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I found the following inequality in a book, dubbed "Cauchy's inequality for subunitary exponent":

$$ sb^{s-1}(b-a) < b^s - a^s < sa^{s-1}(b-a)\text{ } (0<a<b, s \in (0,1))$$

I tried proving it, but i didn't have much luck. I defined the function $$f(s) = b^s - a^s - sb^{s-1}(b-a).$$ in order to prove the first inequality. Obviously $f(0) = 0$, and so if I could prove that $f'(s) > 0$ when $s \in (0,1)$, I would be done. However, I didn't have much luck proving this inequality either.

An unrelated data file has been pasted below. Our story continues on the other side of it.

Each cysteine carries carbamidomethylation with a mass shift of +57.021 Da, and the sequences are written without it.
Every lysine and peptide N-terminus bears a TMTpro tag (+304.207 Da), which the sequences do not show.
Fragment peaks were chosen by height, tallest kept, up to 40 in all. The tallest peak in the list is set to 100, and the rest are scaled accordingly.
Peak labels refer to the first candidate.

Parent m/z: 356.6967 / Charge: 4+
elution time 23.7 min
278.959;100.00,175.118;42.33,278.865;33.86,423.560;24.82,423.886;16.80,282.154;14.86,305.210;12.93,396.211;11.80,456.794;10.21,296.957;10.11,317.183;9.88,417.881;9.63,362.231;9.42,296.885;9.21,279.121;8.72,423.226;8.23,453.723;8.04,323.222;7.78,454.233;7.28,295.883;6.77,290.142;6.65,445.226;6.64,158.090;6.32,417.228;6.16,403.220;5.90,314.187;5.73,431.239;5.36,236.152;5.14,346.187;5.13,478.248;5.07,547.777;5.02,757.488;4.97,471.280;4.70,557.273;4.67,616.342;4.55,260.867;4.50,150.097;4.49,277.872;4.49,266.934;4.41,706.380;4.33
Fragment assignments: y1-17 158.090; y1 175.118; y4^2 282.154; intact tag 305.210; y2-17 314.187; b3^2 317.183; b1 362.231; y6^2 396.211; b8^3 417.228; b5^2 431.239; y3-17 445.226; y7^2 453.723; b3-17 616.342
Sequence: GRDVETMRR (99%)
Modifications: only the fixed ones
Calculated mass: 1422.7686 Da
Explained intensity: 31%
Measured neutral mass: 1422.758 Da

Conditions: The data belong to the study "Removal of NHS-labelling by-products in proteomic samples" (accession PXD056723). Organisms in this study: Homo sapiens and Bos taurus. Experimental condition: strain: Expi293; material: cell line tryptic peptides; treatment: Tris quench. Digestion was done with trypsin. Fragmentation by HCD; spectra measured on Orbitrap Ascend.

How could one prove this?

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Hint: Using mean value theorem $$ \frac{b^s-a^s}{b-a} = sc^{s-1} $$ for $c\in(a, b)$.

Can you continue?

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